Speculation and dark hints are fuelling excitement as Christopher Nolan's third movie in his Batman trilogy approaches launch day. Is this where the legend ends?
Ben Child at London's Guardian newspaper suggests tracking figures for the movie, based on research into viewing plans of regular cinema users, are predicting a record box office opening weekend, from July 20 in the US and UK.
In a year when other superhero movies have already successfully launched and with the Titanic 3-D relaunch phenomenon, and US box office struggling after the downturn in 2011, it might be premature to suggest that this may outstrip Nolan's 2008 record-breaker, The Dark Knight. But the news is that this movie appeals to a diverse audience including those who look equally for art and sensation from its highly respected director.
The significance of this movie is indicated by the strength and variety of the media coverage weeks ahead of the July 20th opening. A great compliment is paid by Empire magazine, whose July issue includes a daily online countdown linking to interesting features, photos, and videos to please the large and disparate following Nolan's trilogy has.
Indication this is an art movie is the inclusion of the first two in the Batman trilogy, Batman Begins (2005) and the Dark Knight (2008) in the British Film Institute Southbank programme details for July. Britain's art and cinema history institution pays Christopher Nolan the ultimate tribute in this retrospective, showing all his films from his 14 year career. Central to their argument (and presumably their timing), is his effect on the DC Comics Batman movie franchise:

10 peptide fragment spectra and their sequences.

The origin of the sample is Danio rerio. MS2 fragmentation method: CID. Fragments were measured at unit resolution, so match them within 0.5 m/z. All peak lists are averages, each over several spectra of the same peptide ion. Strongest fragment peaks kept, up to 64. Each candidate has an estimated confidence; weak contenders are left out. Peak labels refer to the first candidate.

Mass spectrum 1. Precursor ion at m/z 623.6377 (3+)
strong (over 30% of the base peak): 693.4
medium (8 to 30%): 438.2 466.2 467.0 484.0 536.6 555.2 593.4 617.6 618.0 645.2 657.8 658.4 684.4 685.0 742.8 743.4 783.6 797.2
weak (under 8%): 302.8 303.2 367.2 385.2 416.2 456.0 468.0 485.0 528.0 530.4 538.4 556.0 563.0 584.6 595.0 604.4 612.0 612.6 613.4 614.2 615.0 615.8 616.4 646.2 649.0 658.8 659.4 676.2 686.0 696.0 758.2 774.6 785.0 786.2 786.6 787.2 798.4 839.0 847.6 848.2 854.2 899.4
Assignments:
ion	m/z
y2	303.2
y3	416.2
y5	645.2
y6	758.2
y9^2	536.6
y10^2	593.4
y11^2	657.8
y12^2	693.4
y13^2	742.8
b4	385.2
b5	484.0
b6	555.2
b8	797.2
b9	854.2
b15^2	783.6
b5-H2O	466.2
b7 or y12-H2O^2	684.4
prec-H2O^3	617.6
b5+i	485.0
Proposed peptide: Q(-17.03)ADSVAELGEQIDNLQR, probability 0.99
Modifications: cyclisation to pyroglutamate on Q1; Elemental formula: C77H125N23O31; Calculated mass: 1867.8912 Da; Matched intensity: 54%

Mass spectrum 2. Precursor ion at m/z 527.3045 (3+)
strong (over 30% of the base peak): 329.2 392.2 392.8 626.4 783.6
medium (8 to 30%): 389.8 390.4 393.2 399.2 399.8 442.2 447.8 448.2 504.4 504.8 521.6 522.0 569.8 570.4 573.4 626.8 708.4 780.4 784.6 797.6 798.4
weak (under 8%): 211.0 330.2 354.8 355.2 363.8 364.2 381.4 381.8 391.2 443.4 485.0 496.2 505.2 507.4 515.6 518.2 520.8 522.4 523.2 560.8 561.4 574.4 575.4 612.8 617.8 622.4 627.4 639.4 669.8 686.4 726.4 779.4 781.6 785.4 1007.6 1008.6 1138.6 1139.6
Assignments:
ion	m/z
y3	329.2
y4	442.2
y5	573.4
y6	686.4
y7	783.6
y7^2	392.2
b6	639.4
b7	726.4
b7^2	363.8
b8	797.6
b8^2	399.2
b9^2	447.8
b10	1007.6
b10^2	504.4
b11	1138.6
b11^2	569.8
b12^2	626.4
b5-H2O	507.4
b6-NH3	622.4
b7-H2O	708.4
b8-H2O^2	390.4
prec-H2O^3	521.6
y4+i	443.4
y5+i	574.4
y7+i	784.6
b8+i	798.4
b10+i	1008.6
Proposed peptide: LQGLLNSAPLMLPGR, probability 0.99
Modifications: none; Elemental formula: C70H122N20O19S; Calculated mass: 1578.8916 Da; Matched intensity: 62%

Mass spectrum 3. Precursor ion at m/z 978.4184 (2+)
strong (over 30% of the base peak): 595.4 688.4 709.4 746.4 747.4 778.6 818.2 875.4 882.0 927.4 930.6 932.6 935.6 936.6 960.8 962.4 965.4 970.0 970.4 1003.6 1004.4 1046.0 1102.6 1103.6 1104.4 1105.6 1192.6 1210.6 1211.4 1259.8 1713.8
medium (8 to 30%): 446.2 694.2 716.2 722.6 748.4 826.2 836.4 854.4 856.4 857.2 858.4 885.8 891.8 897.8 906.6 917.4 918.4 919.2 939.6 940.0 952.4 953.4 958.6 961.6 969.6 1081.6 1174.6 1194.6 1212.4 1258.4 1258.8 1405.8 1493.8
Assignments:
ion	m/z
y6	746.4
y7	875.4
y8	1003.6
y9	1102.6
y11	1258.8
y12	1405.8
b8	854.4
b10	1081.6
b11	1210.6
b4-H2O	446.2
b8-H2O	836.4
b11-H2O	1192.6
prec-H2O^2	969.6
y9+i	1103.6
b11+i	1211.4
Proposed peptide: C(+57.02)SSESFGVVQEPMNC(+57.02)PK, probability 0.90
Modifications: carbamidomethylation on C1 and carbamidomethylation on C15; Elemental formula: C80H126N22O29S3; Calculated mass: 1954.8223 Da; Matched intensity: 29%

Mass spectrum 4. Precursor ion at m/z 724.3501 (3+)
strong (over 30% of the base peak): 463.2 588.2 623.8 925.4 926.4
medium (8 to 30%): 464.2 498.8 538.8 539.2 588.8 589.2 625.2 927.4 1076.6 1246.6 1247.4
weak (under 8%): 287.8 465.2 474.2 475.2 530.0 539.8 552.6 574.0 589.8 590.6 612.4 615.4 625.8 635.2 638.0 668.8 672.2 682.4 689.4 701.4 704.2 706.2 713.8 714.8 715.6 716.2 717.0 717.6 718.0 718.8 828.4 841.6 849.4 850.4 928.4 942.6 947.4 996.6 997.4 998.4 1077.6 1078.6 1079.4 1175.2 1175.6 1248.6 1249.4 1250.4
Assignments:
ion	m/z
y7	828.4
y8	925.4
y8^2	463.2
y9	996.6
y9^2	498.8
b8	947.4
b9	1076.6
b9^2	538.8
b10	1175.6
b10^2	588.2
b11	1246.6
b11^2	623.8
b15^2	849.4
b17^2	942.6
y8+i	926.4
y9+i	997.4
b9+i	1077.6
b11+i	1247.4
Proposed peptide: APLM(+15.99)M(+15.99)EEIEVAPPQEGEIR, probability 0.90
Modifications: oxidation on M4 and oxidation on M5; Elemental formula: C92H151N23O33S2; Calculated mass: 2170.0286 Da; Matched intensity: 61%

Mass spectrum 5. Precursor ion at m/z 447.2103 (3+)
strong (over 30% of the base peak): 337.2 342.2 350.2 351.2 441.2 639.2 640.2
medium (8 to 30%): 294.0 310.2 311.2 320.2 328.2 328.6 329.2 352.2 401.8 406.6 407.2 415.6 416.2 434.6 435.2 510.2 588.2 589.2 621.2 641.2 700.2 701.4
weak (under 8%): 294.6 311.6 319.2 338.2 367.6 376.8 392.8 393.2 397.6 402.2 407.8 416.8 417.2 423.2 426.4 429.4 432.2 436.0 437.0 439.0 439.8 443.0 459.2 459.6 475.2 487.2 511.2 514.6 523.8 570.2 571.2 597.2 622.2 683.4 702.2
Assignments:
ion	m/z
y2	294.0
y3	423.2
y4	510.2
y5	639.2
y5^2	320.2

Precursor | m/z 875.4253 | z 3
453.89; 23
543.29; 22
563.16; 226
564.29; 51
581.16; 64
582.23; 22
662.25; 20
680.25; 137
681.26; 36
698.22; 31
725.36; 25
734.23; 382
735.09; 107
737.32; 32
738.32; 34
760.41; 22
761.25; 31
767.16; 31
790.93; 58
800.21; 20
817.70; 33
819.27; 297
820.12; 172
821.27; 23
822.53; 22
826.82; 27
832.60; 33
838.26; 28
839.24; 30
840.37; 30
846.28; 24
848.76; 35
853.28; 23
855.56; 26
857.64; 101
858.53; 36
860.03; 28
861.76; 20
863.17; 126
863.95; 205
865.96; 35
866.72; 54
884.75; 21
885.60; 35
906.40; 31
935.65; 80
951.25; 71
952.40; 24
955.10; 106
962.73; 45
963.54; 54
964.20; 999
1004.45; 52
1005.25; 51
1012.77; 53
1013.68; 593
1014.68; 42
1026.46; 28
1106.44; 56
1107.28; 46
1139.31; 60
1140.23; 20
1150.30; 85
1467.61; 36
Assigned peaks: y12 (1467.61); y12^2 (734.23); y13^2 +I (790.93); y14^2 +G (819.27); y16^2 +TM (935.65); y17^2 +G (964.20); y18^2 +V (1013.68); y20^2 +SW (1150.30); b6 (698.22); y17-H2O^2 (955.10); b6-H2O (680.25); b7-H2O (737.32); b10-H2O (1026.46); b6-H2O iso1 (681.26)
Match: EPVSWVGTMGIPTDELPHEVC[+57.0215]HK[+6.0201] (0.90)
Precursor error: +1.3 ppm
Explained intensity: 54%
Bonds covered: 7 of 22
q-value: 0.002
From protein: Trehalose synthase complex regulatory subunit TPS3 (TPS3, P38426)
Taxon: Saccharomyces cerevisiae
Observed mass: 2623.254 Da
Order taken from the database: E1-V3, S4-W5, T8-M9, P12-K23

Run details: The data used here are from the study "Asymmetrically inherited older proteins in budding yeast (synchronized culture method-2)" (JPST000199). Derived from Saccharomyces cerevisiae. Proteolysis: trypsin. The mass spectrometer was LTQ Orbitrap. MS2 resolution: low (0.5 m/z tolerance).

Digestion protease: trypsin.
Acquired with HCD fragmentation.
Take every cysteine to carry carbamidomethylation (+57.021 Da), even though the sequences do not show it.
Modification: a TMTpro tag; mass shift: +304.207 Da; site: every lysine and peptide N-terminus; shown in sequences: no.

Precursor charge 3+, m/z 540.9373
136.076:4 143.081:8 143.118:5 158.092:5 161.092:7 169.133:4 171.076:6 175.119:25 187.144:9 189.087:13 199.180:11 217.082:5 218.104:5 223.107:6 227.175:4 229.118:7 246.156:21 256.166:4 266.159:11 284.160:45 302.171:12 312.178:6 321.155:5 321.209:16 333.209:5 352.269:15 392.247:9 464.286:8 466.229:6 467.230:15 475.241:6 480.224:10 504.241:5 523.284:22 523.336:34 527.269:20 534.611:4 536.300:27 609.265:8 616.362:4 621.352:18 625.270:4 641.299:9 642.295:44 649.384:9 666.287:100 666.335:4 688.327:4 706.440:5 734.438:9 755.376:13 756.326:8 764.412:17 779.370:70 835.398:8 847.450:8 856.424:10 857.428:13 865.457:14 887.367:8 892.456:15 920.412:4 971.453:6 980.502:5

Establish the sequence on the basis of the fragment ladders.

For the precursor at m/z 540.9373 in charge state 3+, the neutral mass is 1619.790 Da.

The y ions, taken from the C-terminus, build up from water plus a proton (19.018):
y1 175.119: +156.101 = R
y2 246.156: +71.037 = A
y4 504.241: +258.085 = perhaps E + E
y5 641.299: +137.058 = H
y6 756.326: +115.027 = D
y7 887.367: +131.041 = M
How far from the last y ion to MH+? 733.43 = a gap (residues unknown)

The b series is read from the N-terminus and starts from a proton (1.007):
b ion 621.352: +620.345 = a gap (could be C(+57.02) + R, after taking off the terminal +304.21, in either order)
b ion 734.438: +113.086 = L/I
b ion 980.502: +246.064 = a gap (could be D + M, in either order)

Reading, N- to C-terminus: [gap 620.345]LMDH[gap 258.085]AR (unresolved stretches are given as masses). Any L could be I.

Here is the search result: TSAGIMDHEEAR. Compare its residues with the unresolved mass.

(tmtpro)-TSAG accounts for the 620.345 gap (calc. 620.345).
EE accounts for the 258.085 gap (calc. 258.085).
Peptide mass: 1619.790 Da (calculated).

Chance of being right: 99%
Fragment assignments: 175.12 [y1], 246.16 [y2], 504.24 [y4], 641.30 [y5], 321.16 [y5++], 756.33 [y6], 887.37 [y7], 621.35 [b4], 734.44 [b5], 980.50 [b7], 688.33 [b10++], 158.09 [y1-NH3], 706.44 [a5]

"he's reinvigorated the Batman franchise beyond recognition, so that exhilarating spectacle is now accompanied by gripping drama that is both psychologically and politically astute." the BFI says.
Courtesy Warner Bros. Pictures
Christian Bale and Anne Hathaway share a dance in The Dark Knight Rises
Even the academics have joined the fray with a published paper examining the physics of the Dark Knight's convertable cape. Four MPhys students at the University of Leicester found that the cape as used in the movies is at least half the size it would need to be to become viable for flying. Hence their title, 'The Dark Knight Rises - and Crashes'.
Crashing cape notwithstanding, Warner's blogger-special preview screening last week has stirred up rumours as to whether Bruce Wayne survives this movie. With hints in the trailer videos that "hope is lost" and "the legend ends", Wayne's demise seems possible.
On the other hand, as trailer video #3 shows, Catwoman seems to have developed a strong sentimental attachment to Wayne, inconvenient for even the most ambiguous femme fatale. Unless of course she is luring him into mortal danger?